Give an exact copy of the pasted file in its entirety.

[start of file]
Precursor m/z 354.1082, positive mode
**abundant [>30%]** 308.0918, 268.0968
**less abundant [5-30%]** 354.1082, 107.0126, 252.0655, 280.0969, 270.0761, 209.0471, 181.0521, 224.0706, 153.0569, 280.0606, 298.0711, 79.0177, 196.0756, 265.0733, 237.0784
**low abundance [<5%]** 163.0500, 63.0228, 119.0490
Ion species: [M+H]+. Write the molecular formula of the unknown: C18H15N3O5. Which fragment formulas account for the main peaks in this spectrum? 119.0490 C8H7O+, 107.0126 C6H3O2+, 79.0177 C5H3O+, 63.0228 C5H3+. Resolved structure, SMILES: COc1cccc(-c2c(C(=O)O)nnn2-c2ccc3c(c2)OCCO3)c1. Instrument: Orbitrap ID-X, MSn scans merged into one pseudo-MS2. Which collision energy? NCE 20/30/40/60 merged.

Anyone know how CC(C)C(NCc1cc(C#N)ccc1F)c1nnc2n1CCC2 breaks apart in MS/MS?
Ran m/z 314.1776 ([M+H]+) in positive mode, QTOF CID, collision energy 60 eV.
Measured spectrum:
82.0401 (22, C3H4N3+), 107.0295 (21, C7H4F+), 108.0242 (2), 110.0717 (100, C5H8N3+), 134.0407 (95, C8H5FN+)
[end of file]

Precursor m/z 354.1082, positive mode
**abundant [>30%]** 308.0918, 268.0968
**less abundant [5-30%]** 354.1082, 107.0126, 252.0655, 280.0969, 270.0761, 209.0471, 181.0521, 224.0706, 153.0569, 280.0606, 298.0711, 79.0177, 196.0756, 265.0733, 237.0784
**low abundance [<5%]** 163.0500, 63.0228, 119.0490
Ion species: [M+H]+. Write the molecular formula of the unknown: C18H15N3O5. Which fragment formulas account for the main peaks in this spectrum? 119.0490 C8H7O+, 107.0126 C6H3O2+, 79.0177 C5H3O+, 63.0228 C5H3+. Resolved structure, SMILES: COc1cccc(-c2c(C(=O)O)nnn2-c2ccc3c(c2)OCCO3)c1. Instrument: Orbitrap ID-X, MSn scans merged into one pseudo-MS2. Which collision energy? NCE 20/30/40/60 merged.

Anyone know how CC(C)C(NCc1cc(C#N)ccc1F)c1nnc2n1CCC2 breaks apart in MS/MS?
Ran m/z 314.1776 ([M+H]+) in positive mode, QTOF CID, collision energy 60 eV.
Measured spectrum:
82.0401 (22, C3H4N3+), 107.0295 (21, C7H4F+), 108.0242 (2), 110.0717 (100, C5H8N3+), 134.0407 (95, C8H5FN+)